Scientific News

Radio telescope MeerKAT takes pictures with thousands of galaxies billions of light years away

A new image of the deep universe has been realized thanks to the data received by the MeerKAT radio telescope made by 64 antennas located in South Africa. The image shows tens of thousands of small points of light but they are not stars: each of these points is a distant galaxy and each of them could potentially contain hundreds or thousands of billions of stars.

The most interesting feature of the image, however, is that the most distant galaxies represent the weakest points of light. Acquiring data and information about these “primordial” galaxies can in fact help astronomers understand when the first stars and galaxies were born. Most stars are currently thought to have been born between 8 and 11 billion years ago, an era also known as “cosmic noon.”

It is usually very difficult to acquire light from these galaxies so far away not only because of the distance but also because of the gas clouds that can overlap and make them invisible. And this is where radio telescopes come into play, operating at a wavelength through which these gas clouds can be “surpassed” to catch a glimpse of the farthest hidden galaxies.

In fact, an international team of astronomers has succeeded in using the MeerKAT radio telescope, now sensitive enough to detect even these galaxies billions of light years away. The result is the image that can be seen on this page that represents a portion of the southern sky, comparable to that occupied by five full moons, with tens of thousands of galaxies, an area that does not contain particular radio sources whose glow could disturb the data acquisition.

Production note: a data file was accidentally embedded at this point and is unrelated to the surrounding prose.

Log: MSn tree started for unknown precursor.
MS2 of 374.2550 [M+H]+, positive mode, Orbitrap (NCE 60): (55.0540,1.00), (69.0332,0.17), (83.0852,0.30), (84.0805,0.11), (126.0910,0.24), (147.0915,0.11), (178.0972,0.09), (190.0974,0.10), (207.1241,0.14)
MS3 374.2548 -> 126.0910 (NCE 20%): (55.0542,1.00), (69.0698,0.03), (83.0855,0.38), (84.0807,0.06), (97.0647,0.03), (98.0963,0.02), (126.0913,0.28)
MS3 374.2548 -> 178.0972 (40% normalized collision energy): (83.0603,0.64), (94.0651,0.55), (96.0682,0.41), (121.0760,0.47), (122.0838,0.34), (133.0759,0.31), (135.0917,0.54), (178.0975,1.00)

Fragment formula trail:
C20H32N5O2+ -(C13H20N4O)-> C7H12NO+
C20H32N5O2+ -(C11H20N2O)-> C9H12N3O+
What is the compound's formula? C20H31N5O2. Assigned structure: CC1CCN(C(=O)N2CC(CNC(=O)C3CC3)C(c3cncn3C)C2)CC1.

Of course, as with all objects located at a certain distance, here too we can speak of a sort of “time machine” with which we can look at the past of the cosmos. And, as James Condon, one of the authors of the study and researcher at the National Radio Astronomy Observatory, USA, explains, “since only short-lived stars that are less than 30 million years old send radio waves, we know that the image is not contaminated by old stars. The radio light we see from each galaxy is therefore proportional to its speed of stellar formation at that time”.

Thanks to this image and the data collected with MeerKAT, researchers now know that during the “cosmic noon” era, even more stars were formed than previously calculated and that there are probably many more galaxies in the universe than ever theorized.